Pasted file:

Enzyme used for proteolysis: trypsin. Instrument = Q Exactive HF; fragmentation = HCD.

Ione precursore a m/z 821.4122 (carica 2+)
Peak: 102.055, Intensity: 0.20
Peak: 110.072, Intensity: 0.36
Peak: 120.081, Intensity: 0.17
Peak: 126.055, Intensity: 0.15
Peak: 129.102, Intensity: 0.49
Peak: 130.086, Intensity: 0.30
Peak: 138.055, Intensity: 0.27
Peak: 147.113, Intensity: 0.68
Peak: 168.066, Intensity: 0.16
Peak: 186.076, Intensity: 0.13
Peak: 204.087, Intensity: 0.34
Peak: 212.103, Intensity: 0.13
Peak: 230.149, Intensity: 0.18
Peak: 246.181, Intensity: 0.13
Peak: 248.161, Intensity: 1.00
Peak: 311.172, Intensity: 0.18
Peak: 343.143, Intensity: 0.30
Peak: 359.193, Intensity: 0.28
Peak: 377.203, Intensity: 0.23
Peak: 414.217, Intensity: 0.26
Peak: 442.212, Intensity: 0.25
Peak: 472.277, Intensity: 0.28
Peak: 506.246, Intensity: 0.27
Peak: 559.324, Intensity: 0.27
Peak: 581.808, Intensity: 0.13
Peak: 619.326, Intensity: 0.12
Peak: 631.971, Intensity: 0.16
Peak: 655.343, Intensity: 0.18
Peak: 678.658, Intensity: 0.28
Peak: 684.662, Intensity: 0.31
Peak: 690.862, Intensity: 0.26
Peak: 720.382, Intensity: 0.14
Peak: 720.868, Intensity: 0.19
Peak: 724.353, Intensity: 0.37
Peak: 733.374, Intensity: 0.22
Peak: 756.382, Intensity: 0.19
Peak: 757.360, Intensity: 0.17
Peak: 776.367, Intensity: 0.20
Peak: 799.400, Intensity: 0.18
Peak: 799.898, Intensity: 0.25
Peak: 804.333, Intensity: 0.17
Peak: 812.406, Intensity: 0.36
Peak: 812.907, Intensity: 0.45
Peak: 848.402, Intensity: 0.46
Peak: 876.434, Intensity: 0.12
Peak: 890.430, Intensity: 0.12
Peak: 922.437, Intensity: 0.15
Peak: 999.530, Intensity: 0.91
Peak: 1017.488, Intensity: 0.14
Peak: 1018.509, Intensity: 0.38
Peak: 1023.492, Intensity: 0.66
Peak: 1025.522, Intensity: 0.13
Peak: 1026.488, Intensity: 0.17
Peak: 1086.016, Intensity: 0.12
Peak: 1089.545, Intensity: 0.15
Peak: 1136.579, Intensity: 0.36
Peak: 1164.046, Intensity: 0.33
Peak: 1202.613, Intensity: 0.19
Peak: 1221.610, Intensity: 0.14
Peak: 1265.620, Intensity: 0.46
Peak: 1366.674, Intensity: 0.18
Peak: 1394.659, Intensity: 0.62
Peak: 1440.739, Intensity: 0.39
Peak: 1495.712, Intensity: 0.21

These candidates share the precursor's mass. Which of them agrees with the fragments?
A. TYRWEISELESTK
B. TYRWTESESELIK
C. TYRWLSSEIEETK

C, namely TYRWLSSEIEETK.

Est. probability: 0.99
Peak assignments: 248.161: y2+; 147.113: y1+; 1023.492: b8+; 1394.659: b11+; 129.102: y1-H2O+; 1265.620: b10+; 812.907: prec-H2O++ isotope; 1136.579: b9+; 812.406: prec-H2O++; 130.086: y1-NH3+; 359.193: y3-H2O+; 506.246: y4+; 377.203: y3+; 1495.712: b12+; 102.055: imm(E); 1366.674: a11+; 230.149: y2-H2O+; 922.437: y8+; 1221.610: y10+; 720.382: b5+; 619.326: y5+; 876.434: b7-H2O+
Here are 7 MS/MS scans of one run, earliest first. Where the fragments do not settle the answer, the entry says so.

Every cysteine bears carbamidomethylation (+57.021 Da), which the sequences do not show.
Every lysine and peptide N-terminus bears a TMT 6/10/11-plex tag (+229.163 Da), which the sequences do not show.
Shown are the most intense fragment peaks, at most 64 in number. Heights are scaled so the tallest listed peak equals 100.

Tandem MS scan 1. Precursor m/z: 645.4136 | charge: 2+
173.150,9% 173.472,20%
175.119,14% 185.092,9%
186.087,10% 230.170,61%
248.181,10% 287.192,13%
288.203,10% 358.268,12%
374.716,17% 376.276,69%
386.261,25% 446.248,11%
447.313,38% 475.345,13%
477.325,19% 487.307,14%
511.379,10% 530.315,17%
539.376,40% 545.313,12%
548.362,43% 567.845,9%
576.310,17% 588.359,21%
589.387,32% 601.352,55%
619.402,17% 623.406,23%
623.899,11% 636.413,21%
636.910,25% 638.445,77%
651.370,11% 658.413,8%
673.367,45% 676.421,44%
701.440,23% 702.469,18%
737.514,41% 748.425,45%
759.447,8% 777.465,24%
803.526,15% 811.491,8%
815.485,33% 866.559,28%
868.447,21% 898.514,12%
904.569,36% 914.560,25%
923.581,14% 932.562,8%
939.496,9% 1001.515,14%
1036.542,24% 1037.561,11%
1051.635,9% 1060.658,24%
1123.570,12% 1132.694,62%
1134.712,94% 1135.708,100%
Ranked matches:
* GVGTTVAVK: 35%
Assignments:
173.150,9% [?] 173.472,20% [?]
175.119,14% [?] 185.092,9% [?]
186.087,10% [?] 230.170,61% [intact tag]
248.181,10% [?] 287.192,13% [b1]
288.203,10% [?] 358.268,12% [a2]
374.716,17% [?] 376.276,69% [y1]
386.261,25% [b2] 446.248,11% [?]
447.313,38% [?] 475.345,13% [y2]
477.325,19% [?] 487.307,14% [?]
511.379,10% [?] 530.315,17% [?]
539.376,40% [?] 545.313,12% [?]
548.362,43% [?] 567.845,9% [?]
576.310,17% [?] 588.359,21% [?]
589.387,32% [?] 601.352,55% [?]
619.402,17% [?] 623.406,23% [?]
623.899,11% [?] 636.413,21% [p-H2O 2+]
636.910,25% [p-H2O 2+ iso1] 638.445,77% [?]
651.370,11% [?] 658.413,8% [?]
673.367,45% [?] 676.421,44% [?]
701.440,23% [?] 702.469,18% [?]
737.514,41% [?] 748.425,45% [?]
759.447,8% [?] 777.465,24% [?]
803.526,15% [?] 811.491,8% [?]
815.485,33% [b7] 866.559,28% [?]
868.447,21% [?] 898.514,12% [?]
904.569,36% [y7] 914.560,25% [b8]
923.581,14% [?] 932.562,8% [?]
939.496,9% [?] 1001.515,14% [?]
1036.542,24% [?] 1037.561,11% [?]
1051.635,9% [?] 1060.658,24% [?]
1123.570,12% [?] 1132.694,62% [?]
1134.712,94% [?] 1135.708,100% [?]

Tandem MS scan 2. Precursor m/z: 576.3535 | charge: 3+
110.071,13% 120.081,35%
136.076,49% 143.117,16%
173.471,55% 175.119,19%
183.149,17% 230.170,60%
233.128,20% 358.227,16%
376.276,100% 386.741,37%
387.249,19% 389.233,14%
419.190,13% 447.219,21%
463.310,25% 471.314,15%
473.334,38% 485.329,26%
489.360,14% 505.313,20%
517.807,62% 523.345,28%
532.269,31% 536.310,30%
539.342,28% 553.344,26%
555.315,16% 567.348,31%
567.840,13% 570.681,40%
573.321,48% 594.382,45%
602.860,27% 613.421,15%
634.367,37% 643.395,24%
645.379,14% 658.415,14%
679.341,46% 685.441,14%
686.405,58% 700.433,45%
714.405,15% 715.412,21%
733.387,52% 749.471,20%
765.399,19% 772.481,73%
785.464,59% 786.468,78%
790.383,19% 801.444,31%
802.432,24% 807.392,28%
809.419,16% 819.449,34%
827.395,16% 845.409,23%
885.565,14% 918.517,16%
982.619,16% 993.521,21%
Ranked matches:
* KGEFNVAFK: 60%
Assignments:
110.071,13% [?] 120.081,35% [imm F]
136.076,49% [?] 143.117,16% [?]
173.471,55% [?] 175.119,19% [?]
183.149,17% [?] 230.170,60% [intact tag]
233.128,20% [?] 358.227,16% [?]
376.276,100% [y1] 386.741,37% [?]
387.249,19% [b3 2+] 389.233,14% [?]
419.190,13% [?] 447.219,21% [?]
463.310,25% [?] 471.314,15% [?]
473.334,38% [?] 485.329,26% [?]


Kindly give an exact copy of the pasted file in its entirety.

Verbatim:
Enzyme used for proteolysis: trypsin. Instrument = Q Exactive HF; fragmentation = HCD.

Ione precursore a m/z 821.4122 (carica 2+)
Peak: 102.055, Intensity: 0.20
Peak: 110.072, Intensity: 0.36
Peak: 120.081, Intensity: 0.17
Peak: 126.055, Intensity: 0.15
Peak: 129.102, Intensity: 0.49
Peak: 130.086, Intensity: 0.30
Peak: 138.055, Intensity: 0.27
Peak: 147.113, Intensity: 0.68
Peak: 168.066, Intensity: 0.16
Peak: 186.076, Intensity: 0.13
Peak: 204.087, Intensity: 0.34
Peak: 212.103, Intensity: 0.13
Peak: 230.149, Intensity: 0.18
Peak: 246.181, Intensity: 0.13
Peak: 248.161, Intensity: 1.00
Peak: 311.172, Intensity: 0.18
Peak: 343.143, Intensity: 0.30
Peak: 359.193, Intensity: 0.28
Peak: 377.203, Intensity: 0.23
Peak: 414.217, Intensity: 0.26
Peak: 442.212, Intensity: 0.25
Peak: 472.277, Intensity: 0.28
Peak: 506.246, Intensity: 0.27
Peak: 559.324, Intensity: 0.27
Peak: 581.808, Intensity: 0.13
Peak: 619.326, Intensity: 0.12
Peak: 631.971, Intensity: 0.16
Peak: 655.343, Intensity: 0.18
Peak: 678.658, Intensity: 0.28
Peak: 684.662, Intensity: 0.31
Peak: 690.862, Intensity: 0.26
Peak: 720.382, Intensity: 0.14
Peak: 720.868, Intensity: 0.19
Peak: 724.353, Intensity: 0.37
Peak: 733.374, Intensity: 0.22
Peak: 756.382, Intensity: 0.19
Peak: 757.360, Intensity: 0.17
Peak: 776.367, Intensity: 0.20
Peak: 799.400, Intensity: 0.18
Peak: 799.898, Intensity: 0.25
Peak: 804.333, Intensity: 0.17
Peak: 812.406, Intensity: 0.36
Peak: 812.907, Intensity: 0.45
Peak: 848.402, Intensity: 0.46
Peak: 876.434, Intensity: 0.12
Peak: 890.430, Intensity: 0.12
Peak: 922.437, Intensity: 0.15
Peak: 999.530, Intensity: 0.91
Peak: 1017.488, Intensity: 0.14
Peak: 1018.509, Intensity: 0.38
Peak: 1023.492, Intensity: 0.66
Peak: 1025.522, Intensity: 0.13
Peak: 1026.488, Intensity: 0.17
Peak: 1086.016, Intensity: 0.12
Peak: 1089.545, Intensity: 0.15
Peak: 1136.579, Intensity: 0.36
Peak: 1164.046, Intensity: 0.33
Peak: 1202.613, Intensity: 0.19
Peak: 1221.610, Intensity: 0.14
Peak: 1265.620, Intensity: 0.46
Peak: 1366.674, Intensity: 0.18
Peak: 1394.659, Intensity: 0.62
Peak: 1440.739, Intensity: 0.39
Peak: 1495.712, Intensity: 0.21

These candidates share the precursor's mass. Which of them agrees with the fragments?
A. TYRWEISELESTK
B. TYRWTESESELIK
C. TYRWLSSEIEETK

C, namely TYRWLSSEIEETK.

Est. probability: 0.99
Peak assignments: 248.161: y2+; 147.113: y1+; 1023.492: b8+; 1394.659: b11+; 129.102: y1-H2O+; 1265.620: b10+; 812.907: prec-H2O++ isotope; 1136.579: b9+; 812.406: prec-H2O++; 130.086: y1-NH3+; 359.193: y3-H2O+; 506.246: y4+; 377.203: y3+; 1495.712: b12+; 102.055: imm(E); 1366.674: a11+; 230.149: y2-H2O+; 922.437: y8+; 1221.610: y10+; 720.382: b5+; 619.326: y5+; 876.434: b7-H2O+
Here are 7 MS/MS scans of one run, earliest first. Where the fragments do not settle the answer, the entry says so.

Every cysteine bears carbamidomethylation (+57.021 Da), which the sequences do not show.
Every lysine and peptide N-terminus bears a TMT 6/10/11-plex tag (+229.163 Da), which the sequences do not show.
Shown are the most intense fragment peaks, at most 64 in number. Heights are scaled so the tallest listed peak equals 100.

Tandem MS scan 1. Precursor m/z: 645.4136 | charge: 2+
173.150,9% 173.472,20%
175.119,14% 185.092,9%
186.087,10% 230.170,61%
248.181,10% 287.192,13%
288.203,10% 358.268,12%
374.716,17% 376.276,69%
386.261,25% 446.248,11%
447.313,38% 475.345,13%
477.325,19% 487.307,14%
511.379,10% 530.315,17%
539.376,40% 545.313,12%
548.362,43% 567.845,9%
576.310,17% 588.359,21%
589.387,32% 601.352,55%
619.402,17% 623.406,23%
623.899,11% 636.413,21%
636.910,25% 638.445,77%
651.370,11% 658.413,8%
673.367,45% 676.421,44%
701.440,23% 702.469,18%
737.514,41% 748.425,45%
759.447,8% 777.465,24%
803.526,15% 811.491,8%
815.485,33% 866.559,28%
868.447,21% 898.514,12%
904.569,36% 914.560,25%
923.581,14% 932.562,8%
939.496,9% 1001.515,14%
1036.542,24% 1037.561,11%
1051.635,9% 1060.658,24%
1123.570,12% 1132.694,62%
1134.712,94% 1135.708,100%
Ranked matches:
* GVGTTVAVK: 35%
Assignments:
173.150,9% [?] 173.472,20% [?]
175.119,14% [?] 185.092,9% [?]
186.087,10% [?] 230.170,61% [intact tag]
248.181,10% [?] 287.192,13% [b1]
288.203,10% [?] 358.268,12% [a2]
374.716,17% [?] 376.276,69% [y1]
386.261,25% [b2] 446.248,11% [?]
447.313,38% [?] 475.345,13% [y2]
477.325,19% [?] 487.307,14% [?]
511.379,10% [?] 530.315,17% [?]
539.376,40% [?] 545.313,12% [?]
548.362,43% [?] 567.845,9% [?]
576.310,17% [?] 588.359,21% [?]
589.387,32% [?] 601.352,55% [?]
619.402,17% [?] 623.406,23% [?]
623.899,11% [?] 636.413,21% [p-H2O 2+]
636.910,25% [p-H2O 2+ iso1] 638.445,77% [?]
651.370,11% [?] 658.413,8% [?]
673.367,45% [?] 676.421,44% [?]
701.440,23% [?] 702.469,18% [?]
737.514,41% [?] 748.425,45% [?]
759.447,8% [?] 777.465,24% [?]
803.526,15% [?] 811.491,8% [?]
815.485,33% [b7] 866.559,28% [?]
868.447,21% [?] 898.514,12% [?]
904.569,36% [y7] 914.560,25% [b8]
923.581,14% [?] 932.562,8% [?]
939.496,9% [?] 1001.515,14% [?]
1036.542,24% [?] 1037.561,11% [?]
1051.635,9% [?] 1060.658,24% [?]
1123.570,12% [?] 1132.694,62% [?]
1134.712,94% [?] 1135.708,100% [?]

Tandem MS scan 2. Precursor m/z: 576.3535 | charge: 3+
110.071,13% 120.081,35%
136.076,49% 143.117,16%
173.471,55% 175.119,19%
183.149,17% 230.170,60%
233.128,20% 358.227,16%
376.276,100% 386.741,37%
387.249,19% 389.233,14%
419.190,13% 447.219,21%
463.310,25% 471.314,15%
473.334,38% 485.329,26%
489.360,14% 505.313,20%
517.807,62% 523.345,28%
532.269,31% 536.310,30%
539.342,28% 553.344,26%
555.315,16% 567.348,31%
567.840,13% 570.681,40%
573.321,48% 594.382,45%
602.860,27% 613.421,15%
634.367,37% 643.395,24%
645.379,14% 658.415,14%
679.341,46% 685.441,14%
686.405,58% 700.433,45%
714.405,15% 715.412,21%
733.387,52% 749.471,20%
765.399,19% 772.481,73%
785.464,59% 786.468,78%
790.383,19% 801.444,31%
802.432,24% 807.392,28%
809.419,16% 819.449,34%
827.395,16% 845.409,23%
885.565,14% 918.517,16%
982.619,16% 993.521,21%
Ranked matches:
* KGEFNVAFK: 60%
Assignments:
110.071,13% [?] 120.081,35% [imm F]
136.076,49% [?] 143.117,16% [?]
173.471,55% [?] 175.119,19% [?]
183.149,17% [?] 230.170,60% [intact tag]
233.128,20% [?] 358.227,16% [?]
376.276,100% [y1] 386.741,37% [?]
387.249,19% [b3 2+] 389.233,14% [?]
419.190,13% [?] 447.219,21% [?]
463.310,25% [?] 471.314,15% [?]
473.334,38% [?] 485.329,26% [?]